Do you regularly make time to get away by yourself?
As your life gets busier, how often do you just spend time with you?
Most of us don’t think we have the time for this. We rush to work. We rush to the store, to pick up the kids, to the gym, running errands like a hamster on a wheel.
Want to try an experiment? I love to watch this event, which plays out in every restaurant I have seen. A couple is eating dinner. One person will get up. See how long the remaining person waits before fishing out the cell phone and playing around on it. Likely, it will not be long. It seems we are that uncomfortable with being alone, even in a crowded restaurant.
What would happen if we made alone time a priority?
Jesus did it. He would regularly remove himself from the crowds to be alone and meditate.
Thoreau did it. His book Walden is a classic, filled with the wisdom of his time alone in the woods.
But today? Take the time to be alone?
Studies show taking time out for you increases memory, creativity, and mood.
“I don’t understand extroverts. She is so out there.”
“I don’t know what he is thinking. What is bothering him?”
“How do I break through to her?”
“Was that a conclusion or is he thinking out loud?”
As an extrovert married to an introvert, I have long been interested in what makes an effective partnership between very different people. I’ve learned that I’m far from alone and that many successful duos are two people with different styles and approaches. Whether a married couple or a business partnership, it is possible to adapt and develop a winning partnership. Learning to leverage each other’s strengths and capitalize on your differences can improve your results.
Would you share a few examples of famous opposites?
Sure, there are many. The Wright Brothers, Venus and Serena Williams, Mick Jagger and Keith Richards, Mark Zuckerberg and Sheryl Sandberg, Penn and Teller, Siskel and Ebert, Teddy Roosevelt and William Howard Taft, Steve Jobs and Steve Wozniak.
What most bothers introverts about extroverts and vice versa?
There are a lot of disconnects on both sides. Introverts think extroverts are changing their minds and don’t have clear thinking when they toss out ideas. But they are just releasing their energy, and they get charged up that way. They are just downloading ideas.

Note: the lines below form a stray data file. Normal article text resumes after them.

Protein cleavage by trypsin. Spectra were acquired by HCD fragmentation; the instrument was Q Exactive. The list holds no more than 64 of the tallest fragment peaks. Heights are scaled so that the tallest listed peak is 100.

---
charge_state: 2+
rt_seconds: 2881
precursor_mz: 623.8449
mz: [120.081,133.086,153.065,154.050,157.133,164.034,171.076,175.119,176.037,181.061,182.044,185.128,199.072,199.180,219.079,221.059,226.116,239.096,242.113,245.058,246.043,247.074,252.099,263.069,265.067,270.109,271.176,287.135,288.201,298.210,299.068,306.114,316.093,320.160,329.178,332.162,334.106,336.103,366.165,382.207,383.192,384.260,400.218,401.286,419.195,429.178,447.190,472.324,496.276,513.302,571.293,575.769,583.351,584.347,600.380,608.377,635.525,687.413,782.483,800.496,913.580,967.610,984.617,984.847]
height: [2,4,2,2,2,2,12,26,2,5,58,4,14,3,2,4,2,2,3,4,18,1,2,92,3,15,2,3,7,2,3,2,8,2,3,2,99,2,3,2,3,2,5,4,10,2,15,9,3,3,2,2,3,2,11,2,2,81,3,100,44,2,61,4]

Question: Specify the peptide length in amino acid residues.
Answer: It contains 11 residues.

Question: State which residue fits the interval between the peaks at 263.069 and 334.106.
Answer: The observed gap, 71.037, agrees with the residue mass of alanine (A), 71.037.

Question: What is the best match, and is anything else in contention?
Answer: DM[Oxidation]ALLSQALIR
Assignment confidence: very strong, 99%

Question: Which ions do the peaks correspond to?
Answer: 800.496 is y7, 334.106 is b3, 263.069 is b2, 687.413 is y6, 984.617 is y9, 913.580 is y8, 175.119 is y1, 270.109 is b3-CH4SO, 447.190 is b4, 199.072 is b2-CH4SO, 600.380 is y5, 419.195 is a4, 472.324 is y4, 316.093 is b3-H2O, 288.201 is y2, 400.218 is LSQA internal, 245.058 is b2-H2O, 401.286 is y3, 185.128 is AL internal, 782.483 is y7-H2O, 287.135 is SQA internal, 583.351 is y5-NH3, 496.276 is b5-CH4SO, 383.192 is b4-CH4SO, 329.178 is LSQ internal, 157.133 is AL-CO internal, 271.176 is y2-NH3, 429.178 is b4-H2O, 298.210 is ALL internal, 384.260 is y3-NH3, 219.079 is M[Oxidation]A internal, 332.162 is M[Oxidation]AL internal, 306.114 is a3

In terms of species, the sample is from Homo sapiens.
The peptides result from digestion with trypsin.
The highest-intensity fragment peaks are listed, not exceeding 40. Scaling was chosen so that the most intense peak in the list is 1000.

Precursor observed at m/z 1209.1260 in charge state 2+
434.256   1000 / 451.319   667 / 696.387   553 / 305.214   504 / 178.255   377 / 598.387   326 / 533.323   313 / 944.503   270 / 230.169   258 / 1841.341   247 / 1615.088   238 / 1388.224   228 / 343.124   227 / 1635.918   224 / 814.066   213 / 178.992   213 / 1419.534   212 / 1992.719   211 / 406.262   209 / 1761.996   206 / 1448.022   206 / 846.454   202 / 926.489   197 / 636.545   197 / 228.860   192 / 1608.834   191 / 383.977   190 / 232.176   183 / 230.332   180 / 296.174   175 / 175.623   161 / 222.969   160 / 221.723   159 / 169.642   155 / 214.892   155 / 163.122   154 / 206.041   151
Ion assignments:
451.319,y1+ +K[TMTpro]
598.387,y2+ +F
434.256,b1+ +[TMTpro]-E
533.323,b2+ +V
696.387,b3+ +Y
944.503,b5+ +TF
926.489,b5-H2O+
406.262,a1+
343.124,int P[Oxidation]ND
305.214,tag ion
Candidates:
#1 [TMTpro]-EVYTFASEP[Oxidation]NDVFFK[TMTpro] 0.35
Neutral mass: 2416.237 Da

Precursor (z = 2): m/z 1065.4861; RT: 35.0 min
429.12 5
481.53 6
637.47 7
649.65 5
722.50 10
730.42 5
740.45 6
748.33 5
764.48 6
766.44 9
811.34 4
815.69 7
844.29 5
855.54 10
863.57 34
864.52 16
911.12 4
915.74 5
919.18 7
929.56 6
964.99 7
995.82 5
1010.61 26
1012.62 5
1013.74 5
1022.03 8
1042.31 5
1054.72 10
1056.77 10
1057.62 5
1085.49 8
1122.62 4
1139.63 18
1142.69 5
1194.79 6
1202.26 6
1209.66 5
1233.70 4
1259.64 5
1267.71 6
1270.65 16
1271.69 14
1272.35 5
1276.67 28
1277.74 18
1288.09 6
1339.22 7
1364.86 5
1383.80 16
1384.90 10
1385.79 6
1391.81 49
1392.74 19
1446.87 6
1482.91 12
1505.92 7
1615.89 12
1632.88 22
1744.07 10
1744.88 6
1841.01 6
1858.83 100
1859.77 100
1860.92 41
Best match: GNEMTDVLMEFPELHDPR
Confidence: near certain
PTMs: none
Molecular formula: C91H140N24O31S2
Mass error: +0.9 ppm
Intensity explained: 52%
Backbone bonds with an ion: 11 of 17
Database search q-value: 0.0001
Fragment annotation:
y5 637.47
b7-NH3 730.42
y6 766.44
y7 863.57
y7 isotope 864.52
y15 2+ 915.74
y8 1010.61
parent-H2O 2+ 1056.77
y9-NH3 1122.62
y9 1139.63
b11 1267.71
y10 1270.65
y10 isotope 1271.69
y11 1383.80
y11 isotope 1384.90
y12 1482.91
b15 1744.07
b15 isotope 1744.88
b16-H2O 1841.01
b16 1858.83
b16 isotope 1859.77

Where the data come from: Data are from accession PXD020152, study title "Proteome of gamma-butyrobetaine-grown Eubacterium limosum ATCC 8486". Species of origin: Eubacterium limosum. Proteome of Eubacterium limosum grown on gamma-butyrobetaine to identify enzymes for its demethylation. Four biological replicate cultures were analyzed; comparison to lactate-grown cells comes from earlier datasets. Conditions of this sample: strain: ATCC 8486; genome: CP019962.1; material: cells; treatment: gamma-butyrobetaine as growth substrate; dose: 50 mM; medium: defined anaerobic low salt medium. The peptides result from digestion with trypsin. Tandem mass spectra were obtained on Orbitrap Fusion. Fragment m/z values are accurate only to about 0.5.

Introverts also wonder why extroverts need so much going on. They think extroverts don’t have enough self-discipline to just be there and get work done. Introverts judge that a lot. But extroverts like more stimulation, and the juggling makes them energized and engaged. They get their work done, just in spurts.
Other misfirings in their wiring? Being private (introverts) vs. being an open book (extroverts) causes challenges. Introverts want to get to know you slowly and warm up to you. Extroverts feel excluded when introverts don’t share and get tired of pulling answers out of introverts who don’t offer much info during conversations.
Introverts crave quiet time for recharging, creativity and decompression and are frustrated when extroverts don’t let them have it. Like a teenage boy, my introverted husband Bill keeps a sign on the door that says, “Do Not Disturb.” He means it, too!
A Model for Bringing Us Together
Opposites can form a strong partnership if they follow your ABCDE model. How did you develop this approach? Is one part more difficult for an extrovert or introvert?
I interviewed over 40 sets of opposite partners and key themes emerged. I asked them to explore the successes and struggles they had in working with their opposite partner. Because they spoke with me or wrote me separately, some unique perspectives emerged. I also read about figures from sports, entertainment and science. I learned that the success factors crossed over fields and roles.
I think the challenges we face in opposite pairings are equally difficult for introverts and extroverts. And if we are honest about it, we each drive each other crazy from time to time!
“Genius opposites do not just ‘happen’.” -Jennifer Kahnweiler